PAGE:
Skip to content

Arundel Street active transportation routes to include more protection from vehicle traffic

THUNDER BAY – The city’s mobility coordinator sees Arundel Street as a potential sign of the future for active transportation.
City mobility coordinator Adam Krupper rides along the redesigned Arundel Street bike lane, which has a double white line to create separation from vehicular traffic. (Matt Vis,

THUNDER BAY – The city’s mobility coordinator sees Arundel Street as a potential sign of the future for active transportation.

By the end of the summer the north side roadway will be the first in Thunder Bay to feature both a buffered bike lane as well as a physically protected two-way multi-use recreational trail.

“The number one issue is people want to feel like they’re separated from vehicular traffic,” said city mobility coordinator Adam Krupper.

“The biggest fear people have is riding along, minding their own business and getting hit from behind. The more separation, visual or physical we can put, than the better.”

The south side of the roadway, which previously had a bike lane and shared recreational trail, instead had the designated bike lane removed and the shared use lane expanded which will be protected from vehicular traffic by poles that can withstand collisions up to 80 kilometres per hour.

Installing the bollards is expected to cost about $8,000 and they will be spread out along Arundel from Toledo Street until Dewe Avenue.

The north side now has a bike lane that is separated from the vehicle lanes with a double white line.

Krupper said other cities across North America have started using similar lane designations which have had a successful impact in increasing active transportation traffic while reducing the number of collisions.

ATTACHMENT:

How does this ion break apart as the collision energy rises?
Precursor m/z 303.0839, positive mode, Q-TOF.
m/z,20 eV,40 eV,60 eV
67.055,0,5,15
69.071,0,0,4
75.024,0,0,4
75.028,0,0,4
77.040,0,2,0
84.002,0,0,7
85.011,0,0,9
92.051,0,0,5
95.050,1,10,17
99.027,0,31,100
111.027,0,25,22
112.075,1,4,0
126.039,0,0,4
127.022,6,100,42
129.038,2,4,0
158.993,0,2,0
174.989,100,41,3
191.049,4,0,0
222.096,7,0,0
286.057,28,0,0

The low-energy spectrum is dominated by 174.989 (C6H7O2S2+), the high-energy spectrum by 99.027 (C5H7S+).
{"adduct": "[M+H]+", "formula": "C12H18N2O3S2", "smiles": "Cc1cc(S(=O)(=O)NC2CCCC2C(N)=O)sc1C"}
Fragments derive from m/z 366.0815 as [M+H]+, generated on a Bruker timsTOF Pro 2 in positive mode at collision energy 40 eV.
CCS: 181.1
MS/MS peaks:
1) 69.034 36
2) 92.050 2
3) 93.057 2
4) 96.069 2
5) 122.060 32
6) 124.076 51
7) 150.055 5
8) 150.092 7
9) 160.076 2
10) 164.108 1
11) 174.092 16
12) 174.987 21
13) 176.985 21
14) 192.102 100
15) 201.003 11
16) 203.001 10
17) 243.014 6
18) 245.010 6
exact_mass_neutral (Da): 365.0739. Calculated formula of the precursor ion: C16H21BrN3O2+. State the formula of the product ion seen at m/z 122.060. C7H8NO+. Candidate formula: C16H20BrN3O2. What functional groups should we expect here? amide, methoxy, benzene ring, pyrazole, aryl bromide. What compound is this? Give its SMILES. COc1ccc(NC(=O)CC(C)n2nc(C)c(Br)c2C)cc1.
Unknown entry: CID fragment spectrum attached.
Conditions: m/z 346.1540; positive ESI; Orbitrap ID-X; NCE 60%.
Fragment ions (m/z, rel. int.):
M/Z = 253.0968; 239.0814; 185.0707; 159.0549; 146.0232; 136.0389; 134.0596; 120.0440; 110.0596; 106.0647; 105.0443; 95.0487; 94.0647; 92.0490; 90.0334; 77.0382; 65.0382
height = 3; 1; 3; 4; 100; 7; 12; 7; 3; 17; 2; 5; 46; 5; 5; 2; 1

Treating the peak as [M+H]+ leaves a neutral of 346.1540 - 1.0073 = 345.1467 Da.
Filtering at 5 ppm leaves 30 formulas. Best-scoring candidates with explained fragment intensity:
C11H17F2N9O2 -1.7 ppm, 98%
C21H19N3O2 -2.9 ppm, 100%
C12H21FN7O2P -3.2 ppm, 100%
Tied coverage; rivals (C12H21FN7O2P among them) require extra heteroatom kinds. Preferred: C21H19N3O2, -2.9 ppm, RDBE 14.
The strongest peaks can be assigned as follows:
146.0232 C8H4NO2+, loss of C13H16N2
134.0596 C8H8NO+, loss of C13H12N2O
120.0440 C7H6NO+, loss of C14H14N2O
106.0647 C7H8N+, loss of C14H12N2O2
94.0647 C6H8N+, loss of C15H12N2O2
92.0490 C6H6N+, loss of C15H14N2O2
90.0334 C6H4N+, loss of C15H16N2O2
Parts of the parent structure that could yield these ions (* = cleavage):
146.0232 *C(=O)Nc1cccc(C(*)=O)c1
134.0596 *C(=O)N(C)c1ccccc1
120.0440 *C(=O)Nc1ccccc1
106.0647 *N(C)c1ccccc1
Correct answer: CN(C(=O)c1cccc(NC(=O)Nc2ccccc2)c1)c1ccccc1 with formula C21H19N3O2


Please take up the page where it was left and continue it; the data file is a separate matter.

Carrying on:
The Current River street, which provides access to popular recreation areas such as Boulevard Lake and Centennial Park, has long been a testing ground for the city’s active transportation infrastructure.

“Since we first started we’ve basically seen a doubling in usage and not just with cyclists but anecdotally from people running and walking,” he said.

“The reason for that is partially because the infrastructure is better and roadway is better but also because Arundel connects into an existing system and people can use these as fitness loops.”

While there are currently no official plans to implement a similar lane designation on a specific street, Krupper said one such as Kingsway Avenue on the south side.

The implementation of active transportation routes has had an impact on reconstruction of city streets. For example, Hudson Avenue is being redesigned to accommodate the lanes which will expand the Arundel corridor to Huron Avenue.

The bollards are expected to be in place by the end of August. New signage will also be installed to guide users and drivers on how to follow the new lane designations.

push icon
Be the first to read breaking stories. Enable push notifications on your device. Disable anytime.
No thanks